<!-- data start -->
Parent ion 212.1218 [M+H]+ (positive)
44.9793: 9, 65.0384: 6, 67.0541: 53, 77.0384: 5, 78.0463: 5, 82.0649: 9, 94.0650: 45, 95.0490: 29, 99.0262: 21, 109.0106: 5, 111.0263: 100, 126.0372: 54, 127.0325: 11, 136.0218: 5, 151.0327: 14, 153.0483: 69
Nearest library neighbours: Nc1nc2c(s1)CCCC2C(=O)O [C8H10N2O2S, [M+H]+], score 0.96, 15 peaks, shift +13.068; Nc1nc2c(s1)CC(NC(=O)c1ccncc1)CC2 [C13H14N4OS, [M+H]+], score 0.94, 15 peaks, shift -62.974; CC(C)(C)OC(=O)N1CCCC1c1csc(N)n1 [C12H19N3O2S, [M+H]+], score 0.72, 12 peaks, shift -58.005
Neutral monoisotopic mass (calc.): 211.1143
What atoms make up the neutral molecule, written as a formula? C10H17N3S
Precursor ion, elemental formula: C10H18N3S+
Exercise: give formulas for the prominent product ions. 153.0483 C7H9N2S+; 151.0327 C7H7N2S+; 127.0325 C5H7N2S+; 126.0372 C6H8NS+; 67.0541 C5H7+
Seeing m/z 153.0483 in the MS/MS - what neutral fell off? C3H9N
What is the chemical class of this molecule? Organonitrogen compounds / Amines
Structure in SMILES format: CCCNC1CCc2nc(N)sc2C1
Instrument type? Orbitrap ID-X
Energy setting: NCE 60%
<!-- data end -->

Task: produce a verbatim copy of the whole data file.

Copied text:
Parent ion 212.1218 [M+H]+ (positive)
44.9793: 9, 65.0384: 6, 67.0541: 53, 77.0384: 5, 78.0463: 5, 82.0649: 9, 94.0650: 45, 95.0490: 29, 99.0262: 21, 109.0106: 5, 111.0263: 100, 126.0372: 54, 127.0325: 11, 136.0218: 5, 151.0327: 14, 153.0483: 69
Nearest library neighbours: Nc1nc2c(s1)CCCC2C(=O)O [C8H10N2O2S, [M+H]+], score 0.96, 15 peaks, shift +13.068; Nc1nc2c(s1)CC(NC(=O)c1ccncc1)CC2 [C13H14N4OS, [M+H]+], score 0.94, 15 peaks, shift -62.974; CC(C)(C)OC(=O)N1CCCC1c1csc(N)n1 [C12H19N3O2S, [M+H]+], score 0.72, 12 peaks, shift -58.005
Neutral monoisotopic mass (calc.): 211.1143
What atoms make up the neutral molecule, written as a formula? C10H17N3S
Precursor ion, elemental formula: C10H18N3S+
Exercise: give formulas for the prominent product ions. 153.0483 C7H9N2S+; 151.0327 C7H7N2S+; 127.0325 C5H7N2S+; 126.0372 C6H8NS+; 67.0541 C5H7+
Seeing m/z 153.0483 in the MS/MS - what neutral fell off? C3H9N
What is the chemical class of this molecule? Organonitrogen compounds / Amines
Structure in SMILES format: CCCNC1CCc2nc(N)sc2C1
Instrument type? Orbitrap ID-X
Energy setting: NCE 60%